Forty-five years have passed since legendary Chinese communist leader Mao Zedong’s died on September 9th 1976. Following his death, China fell into the abyss of capitalism, dismantling its socialist base. Mao’s principal detractor and opponent, Deng Xiaoping, transformed China into a capitalist society under a single-party rule. Mao’s death anniversary, observed in many parts of China, is also considered as the day when the Chinese lost China’s control.
The Communist Party of China’s (CPC) General Secretary and China’s President Xi Jinping has been using Mao’s legacy and paying lip service to Marxism at times to dupe the common people. By using Mao’s name, sans his ideology of continuing the revolution even after the working class has seized power, the CPC leadership under Xi wants to purely evoke jingoistic sentiments among the Chinese and make them believe that “uplifting people from poverty” is the principal task of socialism.
In the last 45 years, China has reportedly pulled out millions from poverty using “Chinese” socialism. According to the official data, by the end of 2020, 98.99m people in rural areas were catapulted out of sheer poverty. China claims that 128,000 impoverished villages and 832 designated poor counties got rid of poverty. Also, the CPC has claimed that over years, 1,800 party members and officials lost their lives in their struggle for poverty alleviation. The World Bank claims 850m people were lifted out of poverty in China since Mao’s death.
At the same time, China has 600m people, 43% of its total population, whose monthly income is only $150. Those who protest inequality or exploitation of the working class, especially the young communists inspired by Mao at present, face brutal state repression. Like the erstwhile Soviet leaders, the Chinese leaders fear the spectre of communism around them. Mao is the source of the trouble.
Even though Mao is famous for leading the CPC and the Chinese people in defeating the feral Japanese fascist imperialism and the feudal landlords, warlords and comprador capitalists, represented by the Kuomintang of Chiang Kai-shek, he fought far bigger struggles after China was liberated. He had to deal with the bigger threat of revisionism in the Marxist movement, which seized power in the Soviet Union after communist leader Joseph Stalin’s death in 1953. The contagious Soviet revisionism infected China too, which made Mao wage a new crusade.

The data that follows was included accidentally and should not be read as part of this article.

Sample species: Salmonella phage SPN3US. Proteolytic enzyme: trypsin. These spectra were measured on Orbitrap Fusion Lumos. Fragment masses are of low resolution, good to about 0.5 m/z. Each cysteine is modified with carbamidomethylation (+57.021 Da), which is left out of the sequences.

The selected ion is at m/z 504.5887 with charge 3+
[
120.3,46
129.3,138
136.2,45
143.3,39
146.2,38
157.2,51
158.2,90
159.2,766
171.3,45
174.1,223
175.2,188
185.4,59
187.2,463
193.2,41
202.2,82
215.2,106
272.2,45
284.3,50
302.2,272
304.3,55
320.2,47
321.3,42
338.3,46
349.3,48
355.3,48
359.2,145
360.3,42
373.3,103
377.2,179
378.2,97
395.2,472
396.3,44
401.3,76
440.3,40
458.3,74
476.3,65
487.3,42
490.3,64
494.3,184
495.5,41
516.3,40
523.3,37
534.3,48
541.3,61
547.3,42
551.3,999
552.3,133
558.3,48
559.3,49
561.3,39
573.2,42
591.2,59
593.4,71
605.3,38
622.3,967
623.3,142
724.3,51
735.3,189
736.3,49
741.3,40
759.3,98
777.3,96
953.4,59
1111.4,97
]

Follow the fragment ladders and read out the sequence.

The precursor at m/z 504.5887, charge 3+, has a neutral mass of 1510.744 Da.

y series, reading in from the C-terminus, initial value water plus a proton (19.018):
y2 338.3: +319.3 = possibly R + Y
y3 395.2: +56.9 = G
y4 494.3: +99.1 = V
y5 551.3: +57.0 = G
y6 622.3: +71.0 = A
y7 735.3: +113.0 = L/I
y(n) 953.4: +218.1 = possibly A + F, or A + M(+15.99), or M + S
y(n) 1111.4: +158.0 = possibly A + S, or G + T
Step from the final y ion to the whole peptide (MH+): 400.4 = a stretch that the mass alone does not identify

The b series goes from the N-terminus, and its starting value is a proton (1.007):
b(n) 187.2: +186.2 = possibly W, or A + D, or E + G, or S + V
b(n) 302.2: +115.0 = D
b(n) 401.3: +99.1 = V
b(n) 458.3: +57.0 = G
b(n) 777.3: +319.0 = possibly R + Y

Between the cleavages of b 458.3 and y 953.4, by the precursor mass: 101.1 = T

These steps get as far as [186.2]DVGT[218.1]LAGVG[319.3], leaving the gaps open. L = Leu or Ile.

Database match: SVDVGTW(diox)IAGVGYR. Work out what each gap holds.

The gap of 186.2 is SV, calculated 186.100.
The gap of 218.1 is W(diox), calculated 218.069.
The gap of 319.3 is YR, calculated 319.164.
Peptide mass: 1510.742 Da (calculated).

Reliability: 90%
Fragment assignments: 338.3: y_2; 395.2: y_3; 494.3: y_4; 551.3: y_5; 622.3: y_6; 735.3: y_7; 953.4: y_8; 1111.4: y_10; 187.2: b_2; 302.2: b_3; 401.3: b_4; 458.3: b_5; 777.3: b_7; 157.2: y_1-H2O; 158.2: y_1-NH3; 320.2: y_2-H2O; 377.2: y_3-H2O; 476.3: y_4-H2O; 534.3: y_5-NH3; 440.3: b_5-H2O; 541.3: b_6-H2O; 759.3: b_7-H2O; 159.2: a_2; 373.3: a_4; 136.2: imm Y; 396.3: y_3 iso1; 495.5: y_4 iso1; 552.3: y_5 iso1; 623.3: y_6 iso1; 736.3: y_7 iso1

Mao was the first communist leader to lead the people in ousting senior leaders of his party and the bureaucrats who were perched at the highest seats of the state that he founded. Along with his close comrade-in-arms Lin Biao, Mao launched what’s called the “Great Proletarian Cultural Revolution”, to thwart any attempt to restore capitalism in China by a section of the Chinese communist leaders under Liu Shaoqi and Deng.
Though the first phase of the “Great Proletarian Cultural Revolution” was won by Mao and Lin in 1969, following the Ninth National Congress of the CPC, from 1970 onwards the right-wing forces, who opposed Mao’s policy of maintaining equidistance from the Soviet Union and the US, managed to encircle him and neutralise him. Mao’s global people’s war strategy was put in oblivion for stronger US-China ties.
After Mao’s public announcement on May 20th 1970, in which he called the US imperialism the most ferocious enemy of the world, he wasn’t seen in public ever. Lin, who was officially designated as Mao’s successor, suddenly disappeared in September 1971, when premiere Zhou Enlai was engaging with American diplomat Henry Kissinger to forge a China-US relationship by scrapping Mao’s line.
After a year, in mid-1972, when the “global people’s war” supported by Mao and Lin suffered setbacks, China announced that Lin was killed in a plane crash when he was apparently trying to flee to the Soviet Union after a coup planned by him failed. Mao’s health too faltered and he was only seen rarely in public.